We’ve all seen and use the so-called Aufbau Diagram. It is a mnemonic used to remember the order of “filling” of atomic orbitals during the construction of the ground state electron configurations of the elements. The presentation of this diagram is largely disconnected from any physical meaning. Here’s what we tell our students: “Memorize the diagram, learn to use it, and you’re guaranteed to get the right answer.”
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A complete understanding of why each element has a particular electronic configurations is a very complex subject. Even so, some confusion regarding the electronic configurations of the elements may be alleviated by looking at the physical properties of the electronic orbitals.
In one of my last blog posts I wrote of how I sometimes enjoy ending a unit with a series of demonstrations and using them to elicit a dialog between the students and myself to check for understanding. It is always a fascinating experience to hear the misconceptions that many students have the day before the test.
Senioritis. Seniors come down with it. Underclassmen claim it's contagious. Teachers do not appear to be exempt. Let's face it: Summer is coming and we all know it. We all want it. We are all ready for it! However, the calendar declares it is not here yet. What do you do when your students are unmotivated?
A raspberry pi is the one of the world's cheapest computers. It is a $35 computer that runs off of an eight gig SD card. Anyone can program it with Python (a relatively simple coding lanquage) and it can do small things.
In this blog post I'll describe a recent attempt at using BCA Tables for teaching stoichiometry. I discuss the method I used with one introductory chemistry class to teach both the algorithm method and BCA tables to learn more about a technique I've been curious about for a while.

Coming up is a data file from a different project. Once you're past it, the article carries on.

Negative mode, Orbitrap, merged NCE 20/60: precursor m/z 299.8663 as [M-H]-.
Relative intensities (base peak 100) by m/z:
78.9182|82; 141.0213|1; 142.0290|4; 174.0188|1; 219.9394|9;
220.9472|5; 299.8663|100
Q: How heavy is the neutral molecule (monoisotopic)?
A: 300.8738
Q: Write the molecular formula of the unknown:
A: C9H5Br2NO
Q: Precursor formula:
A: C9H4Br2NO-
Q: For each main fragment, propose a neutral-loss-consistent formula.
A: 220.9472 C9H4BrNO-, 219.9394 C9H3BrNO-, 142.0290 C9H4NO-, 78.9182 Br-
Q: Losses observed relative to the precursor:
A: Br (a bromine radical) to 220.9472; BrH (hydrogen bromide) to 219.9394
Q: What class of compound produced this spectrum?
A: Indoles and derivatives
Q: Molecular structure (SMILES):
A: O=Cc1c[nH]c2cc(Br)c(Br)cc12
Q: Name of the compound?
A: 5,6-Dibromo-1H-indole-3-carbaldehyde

Although not a chemistry app, I have been using Classkick(link is external) in my chemistry class strictly as a formative assessment tool and wanted to share the many benefits I have found with it. Classkick is a free app that is currently available through the itunes(link is external)store. I use it with the iPads I have in my classroom. Soon, classkick will be available on other devices besides just the iPad.
Previously I wrote about taking part in a district-wide high school blended learning pilot. You can read about it here. I received my Chromebook cart near the end of February/beginning of March. A little late but just in time for the periodicity unit I was planning as a blended unit. The following is a breakdown of how I designed the unit.
In the lab, students are given a 1.5 gram samples of copper. The copper is taken through a series of five chemical reactions ending with the precipitation of solid copper. After the five reactions, students are asked to return their 1.5 gram samples of copper to the teacher.
It is really hard to get to know THAT kid especially when I have classes of other kids who are important and have needs also. Stack on top of this teenage hormones, spring, nice weather, prom, AP tests, state testing and trying to sell as hard as I can how fun "stoichiometry" is....I now run the risk of turning a bunch of other kids into THAT kid pretty quickly.